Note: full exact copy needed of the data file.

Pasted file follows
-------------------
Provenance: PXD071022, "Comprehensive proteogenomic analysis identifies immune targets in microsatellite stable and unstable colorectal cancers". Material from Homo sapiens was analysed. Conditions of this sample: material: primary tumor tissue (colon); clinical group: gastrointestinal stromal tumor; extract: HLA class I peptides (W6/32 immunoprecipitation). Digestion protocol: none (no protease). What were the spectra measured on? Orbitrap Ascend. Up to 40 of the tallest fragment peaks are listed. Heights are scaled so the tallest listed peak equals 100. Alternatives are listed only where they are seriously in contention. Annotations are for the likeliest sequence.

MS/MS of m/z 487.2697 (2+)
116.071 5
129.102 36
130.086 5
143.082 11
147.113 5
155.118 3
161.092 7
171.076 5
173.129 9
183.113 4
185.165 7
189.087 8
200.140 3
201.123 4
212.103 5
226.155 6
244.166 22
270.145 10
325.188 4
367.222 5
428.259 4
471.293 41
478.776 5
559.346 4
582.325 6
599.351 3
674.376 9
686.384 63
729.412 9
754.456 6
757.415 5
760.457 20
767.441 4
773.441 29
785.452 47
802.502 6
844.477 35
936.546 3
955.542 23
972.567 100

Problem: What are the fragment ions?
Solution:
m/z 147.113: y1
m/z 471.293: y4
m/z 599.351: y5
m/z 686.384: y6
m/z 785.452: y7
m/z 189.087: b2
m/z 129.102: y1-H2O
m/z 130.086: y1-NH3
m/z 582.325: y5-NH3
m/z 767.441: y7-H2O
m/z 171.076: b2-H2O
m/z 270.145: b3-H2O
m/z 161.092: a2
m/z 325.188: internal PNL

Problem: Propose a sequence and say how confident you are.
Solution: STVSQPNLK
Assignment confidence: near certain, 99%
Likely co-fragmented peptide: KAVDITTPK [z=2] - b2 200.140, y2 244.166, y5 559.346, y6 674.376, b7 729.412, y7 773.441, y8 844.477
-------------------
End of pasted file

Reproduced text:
Provenance: PXD071022, "Comprehensive proteogenomic analysis identifies immune targets in microsatellite stable and unstable colorectal cancers". Material from Homo sapiens was analysed. Conditions of this sample: material: primary tumor tissue (colon); clinical group: gastrointestinal stromal tumor; extract: HLA class I peptides (W6/32 immunoprecipitation). Digestion protocol: none (no protease). What were the spectra measured on? Orbitrap Ascend. Up to 40 of the tallest fragment peaks are listed. Heights are scaled so the tallest listed peak equals 100. Alternatives are listed only where they are seriously in contention. Annotations are for the likeliest sequence.

MS/MS of m/z 487.2697 (2+)
116.071 5
129.102 36
130.086 5
143.082 11
147.113 5
155.118 3
161.092 7
171.076 5
173.129 9
183.113 4
185.165 7
189.087 8
200.140 3
201.123 4
212.103 5
226.155 6
244.166 22
270.145 10
325.188 4
367.222 5
428.259 4
471.293 41
478.776 5
559.346 4
582.325 6
599.351 3
674.376 9
686.384 63
729.412 9
754.456 6
757.415 5
760.457 20
767.441 4
773.441 29
785.452 47
802.502 6
844.477 35
936.546 3
955.542 23
972.567 100

Problem: What are the fragment ions?
Solution:
m/z 147.113: y1
m/z 471.293: y4
m/z 599.351: y5
m/z 686.384: y6
m/z 785.452: y7
m/z 189.087: b2
m/z 129.102: y1-H2O
m/z 130.086: y1-NH3
m/z 582.325: y5-NH3
m/z 767.441: y7-H2O
m/z 171.076: b2-H2O
m/z 270.145: b3-H2O
m/z 161.092: a2
m/z 325.188: internal PNL

Problem: Propose a sequence and say how confident you are.
Solution: STVSQPNLK
Assignment confidence: near certain, 99%
Likely co-fragmented peptide: KAVDITTPK [z=2] - b2 200.140, y2 244.166, y5 559.346, y6 674.376, b7 729.412, y7 773.441, y8 844.477